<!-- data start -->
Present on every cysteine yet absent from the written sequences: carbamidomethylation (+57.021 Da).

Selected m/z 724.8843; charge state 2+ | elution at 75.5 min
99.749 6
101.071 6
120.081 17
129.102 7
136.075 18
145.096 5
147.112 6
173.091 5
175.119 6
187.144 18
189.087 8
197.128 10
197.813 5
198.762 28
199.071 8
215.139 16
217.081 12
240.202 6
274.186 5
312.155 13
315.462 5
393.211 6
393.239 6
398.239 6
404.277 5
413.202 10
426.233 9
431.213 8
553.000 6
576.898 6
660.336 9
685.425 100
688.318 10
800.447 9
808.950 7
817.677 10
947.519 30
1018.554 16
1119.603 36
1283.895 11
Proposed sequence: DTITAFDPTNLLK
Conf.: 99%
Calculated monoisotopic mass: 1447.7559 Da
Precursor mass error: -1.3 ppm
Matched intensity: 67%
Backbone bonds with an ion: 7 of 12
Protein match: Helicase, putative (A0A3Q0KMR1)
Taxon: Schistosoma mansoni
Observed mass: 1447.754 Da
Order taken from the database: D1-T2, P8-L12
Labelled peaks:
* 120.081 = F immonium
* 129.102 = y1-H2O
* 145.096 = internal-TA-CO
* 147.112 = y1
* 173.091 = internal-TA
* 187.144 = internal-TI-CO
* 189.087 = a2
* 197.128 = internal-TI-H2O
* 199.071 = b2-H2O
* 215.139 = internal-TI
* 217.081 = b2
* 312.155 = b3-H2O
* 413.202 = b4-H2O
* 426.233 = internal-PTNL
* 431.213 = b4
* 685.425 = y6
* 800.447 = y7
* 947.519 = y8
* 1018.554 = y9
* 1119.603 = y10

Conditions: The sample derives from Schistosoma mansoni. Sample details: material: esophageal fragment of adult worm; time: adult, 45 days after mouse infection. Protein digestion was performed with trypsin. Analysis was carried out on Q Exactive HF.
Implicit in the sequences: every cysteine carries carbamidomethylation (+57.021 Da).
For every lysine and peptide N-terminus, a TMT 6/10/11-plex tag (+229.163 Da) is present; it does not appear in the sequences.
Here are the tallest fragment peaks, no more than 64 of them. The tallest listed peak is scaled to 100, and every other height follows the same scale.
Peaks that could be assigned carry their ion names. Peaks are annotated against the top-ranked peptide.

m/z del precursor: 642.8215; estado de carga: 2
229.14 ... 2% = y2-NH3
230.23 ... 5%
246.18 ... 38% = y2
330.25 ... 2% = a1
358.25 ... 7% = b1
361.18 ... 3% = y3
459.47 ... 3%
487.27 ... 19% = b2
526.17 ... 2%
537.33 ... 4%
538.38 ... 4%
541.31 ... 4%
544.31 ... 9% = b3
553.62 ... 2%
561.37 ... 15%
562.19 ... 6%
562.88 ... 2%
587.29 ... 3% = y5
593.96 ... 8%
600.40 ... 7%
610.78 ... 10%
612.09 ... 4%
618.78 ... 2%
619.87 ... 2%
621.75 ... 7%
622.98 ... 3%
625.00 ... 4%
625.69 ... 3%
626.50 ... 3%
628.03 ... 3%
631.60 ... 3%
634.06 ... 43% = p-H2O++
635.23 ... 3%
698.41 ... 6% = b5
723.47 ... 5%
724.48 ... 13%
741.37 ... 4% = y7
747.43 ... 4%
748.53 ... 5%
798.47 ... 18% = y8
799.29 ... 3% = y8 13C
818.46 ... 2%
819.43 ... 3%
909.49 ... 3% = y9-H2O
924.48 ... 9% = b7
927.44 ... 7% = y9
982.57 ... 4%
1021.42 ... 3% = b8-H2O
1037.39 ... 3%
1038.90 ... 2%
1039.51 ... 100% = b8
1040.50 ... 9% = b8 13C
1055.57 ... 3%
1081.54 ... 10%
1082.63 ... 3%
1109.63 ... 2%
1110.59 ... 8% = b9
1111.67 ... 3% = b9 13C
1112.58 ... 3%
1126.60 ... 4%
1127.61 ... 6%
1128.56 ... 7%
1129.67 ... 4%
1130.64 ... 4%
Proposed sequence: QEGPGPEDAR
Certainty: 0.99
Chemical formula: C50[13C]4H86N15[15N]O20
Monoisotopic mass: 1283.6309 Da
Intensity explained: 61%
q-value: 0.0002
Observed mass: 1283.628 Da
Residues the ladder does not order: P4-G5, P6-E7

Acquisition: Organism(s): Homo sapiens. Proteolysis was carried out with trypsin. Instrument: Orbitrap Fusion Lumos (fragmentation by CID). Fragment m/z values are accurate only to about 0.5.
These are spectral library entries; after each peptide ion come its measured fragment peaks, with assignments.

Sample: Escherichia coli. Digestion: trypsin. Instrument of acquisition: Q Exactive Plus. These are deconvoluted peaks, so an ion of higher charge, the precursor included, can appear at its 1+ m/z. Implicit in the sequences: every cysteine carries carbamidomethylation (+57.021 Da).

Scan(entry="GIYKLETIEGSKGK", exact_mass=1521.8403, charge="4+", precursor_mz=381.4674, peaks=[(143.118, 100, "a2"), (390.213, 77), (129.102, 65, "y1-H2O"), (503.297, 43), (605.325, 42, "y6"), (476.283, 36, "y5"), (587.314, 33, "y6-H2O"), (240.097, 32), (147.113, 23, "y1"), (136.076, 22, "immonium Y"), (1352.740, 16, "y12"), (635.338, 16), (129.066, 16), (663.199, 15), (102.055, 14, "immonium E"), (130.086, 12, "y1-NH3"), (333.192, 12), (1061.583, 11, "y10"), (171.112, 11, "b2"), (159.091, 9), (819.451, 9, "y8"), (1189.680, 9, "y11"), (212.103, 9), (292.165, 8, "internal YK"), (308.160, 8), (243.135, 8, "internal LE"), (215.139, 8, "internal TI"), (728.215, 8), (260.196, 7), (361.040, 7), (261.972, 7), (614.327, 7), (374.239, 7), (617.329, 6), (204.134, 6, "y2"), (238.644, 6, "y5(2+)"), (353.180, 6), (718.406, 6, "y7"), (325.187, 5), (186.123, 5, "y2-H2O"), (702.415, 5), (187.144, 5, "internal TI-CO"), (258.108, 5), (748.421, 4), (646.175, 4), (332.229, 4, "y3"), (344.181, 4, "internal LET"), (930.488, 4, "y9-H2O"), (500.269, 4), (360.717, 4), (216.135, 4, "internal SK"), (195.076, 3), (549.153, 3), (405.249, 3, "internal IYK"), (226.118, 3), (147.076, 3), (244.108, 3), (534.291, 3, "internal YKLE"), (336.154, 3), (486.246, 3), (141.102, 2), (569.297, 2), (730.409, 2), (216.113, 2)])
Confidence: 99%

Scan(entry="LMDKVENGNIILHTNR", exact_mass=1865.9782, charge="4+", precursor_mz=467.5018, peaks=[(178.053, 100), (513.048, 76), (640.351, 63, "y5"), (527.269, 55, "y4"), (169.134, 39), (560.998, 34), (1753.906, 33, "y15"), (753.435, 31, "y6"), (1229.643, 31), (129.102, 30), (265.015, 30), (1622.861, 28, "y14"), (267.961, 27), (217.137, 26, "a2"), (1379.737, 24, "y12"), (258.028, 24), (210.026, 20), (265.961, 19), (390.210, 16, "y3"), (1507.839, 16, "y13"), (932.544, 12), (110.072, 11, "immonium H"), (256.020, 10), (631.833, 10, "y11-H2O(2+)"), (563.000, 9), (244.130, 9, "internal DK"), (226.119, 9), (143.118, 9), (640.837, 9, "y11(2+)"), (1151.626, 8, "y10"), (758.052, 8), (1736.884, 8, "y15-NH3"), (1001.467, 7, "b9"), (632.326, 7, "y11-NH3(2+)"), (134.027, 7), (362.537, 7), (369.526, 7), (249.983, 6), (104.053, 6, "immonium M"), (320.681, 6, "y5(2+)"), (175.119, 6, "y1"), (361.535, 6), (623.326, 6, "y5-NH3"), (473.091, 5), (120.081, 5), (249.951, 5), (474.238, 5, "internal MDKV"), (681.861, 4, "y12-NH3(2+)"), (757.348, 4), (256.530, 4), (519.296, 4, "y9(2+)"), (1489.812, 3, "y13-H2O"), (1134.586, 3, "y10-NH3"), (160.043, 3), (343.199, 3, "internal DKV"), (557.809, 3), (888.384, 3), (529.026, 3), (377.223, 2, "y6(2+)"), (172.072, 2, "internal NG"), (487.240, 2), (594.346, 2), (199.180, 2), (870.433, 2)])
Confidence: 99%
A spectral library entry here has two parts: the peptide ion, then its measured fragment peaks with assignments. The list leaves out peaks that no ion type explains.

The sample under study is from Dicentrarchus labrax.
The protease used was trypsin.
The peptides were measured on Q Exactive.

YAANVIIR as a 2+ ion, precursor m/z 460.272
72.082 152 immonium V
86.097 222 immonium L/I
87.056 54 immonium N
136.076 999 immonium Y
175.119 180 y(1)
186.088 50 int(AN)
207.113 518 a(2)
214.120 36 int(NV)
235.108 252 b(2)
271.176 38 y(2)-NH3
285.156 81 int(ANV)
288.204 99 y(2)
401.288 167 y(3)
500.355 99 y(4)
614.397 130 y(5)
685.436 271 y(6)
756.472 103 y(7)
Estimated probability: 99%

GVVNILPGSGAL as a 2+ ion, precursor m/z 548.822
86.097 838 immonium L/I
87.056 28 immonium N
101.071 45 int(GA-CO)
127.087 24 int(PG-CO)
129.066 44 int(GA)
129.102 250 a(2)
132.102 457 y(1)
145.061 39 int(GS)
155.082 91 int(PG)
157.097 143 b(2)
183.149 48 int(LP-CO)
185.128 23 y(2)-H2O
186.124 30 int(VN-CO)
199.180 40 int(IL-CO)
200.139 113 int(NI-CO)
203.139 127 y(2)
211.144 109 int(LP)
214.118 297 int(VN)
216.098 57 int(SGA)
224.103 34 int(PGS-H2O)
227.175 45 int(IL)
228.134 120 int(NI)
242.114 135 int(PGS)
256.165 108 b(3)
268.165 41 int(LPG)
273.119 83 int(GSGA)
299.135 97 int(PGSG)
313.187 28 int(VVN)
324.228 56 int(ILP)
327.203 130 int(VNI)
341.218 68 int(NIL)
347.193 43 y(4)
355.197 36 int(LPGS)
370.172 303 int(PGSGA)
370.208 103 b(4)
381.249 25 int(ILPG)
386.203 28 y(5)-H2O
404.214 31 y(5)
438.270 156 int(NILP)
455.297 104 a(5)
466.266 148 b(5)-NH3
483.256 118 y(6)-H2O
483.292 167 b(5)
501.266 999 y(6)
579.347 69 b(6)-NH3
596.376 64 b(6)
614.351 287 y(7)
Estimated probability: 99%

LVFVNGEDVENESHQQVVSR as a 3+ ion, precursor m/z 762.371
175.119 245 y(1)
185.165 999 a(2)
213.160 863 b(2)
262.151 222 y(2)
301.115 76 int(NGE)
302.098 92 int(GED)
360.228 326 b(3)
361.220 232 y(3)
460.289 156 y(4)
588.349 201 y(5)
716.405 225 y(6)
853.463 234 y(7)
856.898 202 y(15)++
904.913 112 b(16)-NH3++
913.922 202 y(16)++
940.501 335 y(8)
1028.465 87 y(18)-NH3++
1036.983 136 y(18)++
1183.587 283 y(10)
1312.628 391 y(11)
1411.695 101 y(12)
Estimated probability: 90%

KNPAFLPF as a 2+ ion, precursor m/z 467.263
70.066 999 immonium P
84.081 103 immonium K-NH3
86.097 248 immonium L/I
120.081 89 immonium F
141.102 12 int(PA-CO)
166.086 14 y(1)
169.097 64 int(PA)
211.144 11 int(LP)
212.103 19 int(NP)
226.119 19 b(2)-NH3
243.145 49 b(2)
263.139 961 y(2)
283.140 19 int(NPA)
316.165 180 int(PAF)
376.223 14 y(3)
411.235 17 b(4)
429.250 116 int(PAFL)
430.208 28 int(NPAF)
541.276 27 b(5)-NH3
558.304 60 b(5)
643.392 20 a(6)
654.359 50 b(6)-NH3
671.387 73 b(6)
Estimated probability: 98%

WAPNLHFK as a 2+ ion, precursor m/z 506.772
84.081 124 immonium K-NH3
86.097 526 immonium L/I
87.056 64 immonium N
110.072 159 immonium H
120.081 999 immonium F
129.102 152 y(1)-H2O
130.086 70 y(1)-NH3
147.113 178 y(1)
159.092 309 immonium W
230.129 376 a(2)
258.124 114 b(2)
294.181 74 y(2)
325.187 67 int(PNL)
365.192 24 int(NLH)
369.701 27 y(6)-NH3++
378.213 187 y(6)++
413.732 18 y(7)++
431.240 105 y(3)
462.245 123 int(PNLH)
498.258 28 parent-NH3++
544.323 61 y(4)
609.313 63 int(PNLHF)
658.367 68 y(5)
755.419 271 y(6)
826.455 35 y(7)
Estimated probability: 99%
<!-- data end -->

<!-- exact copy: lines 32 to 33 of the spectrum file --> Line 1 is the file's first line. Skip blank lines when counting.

576.898 6
660.336 9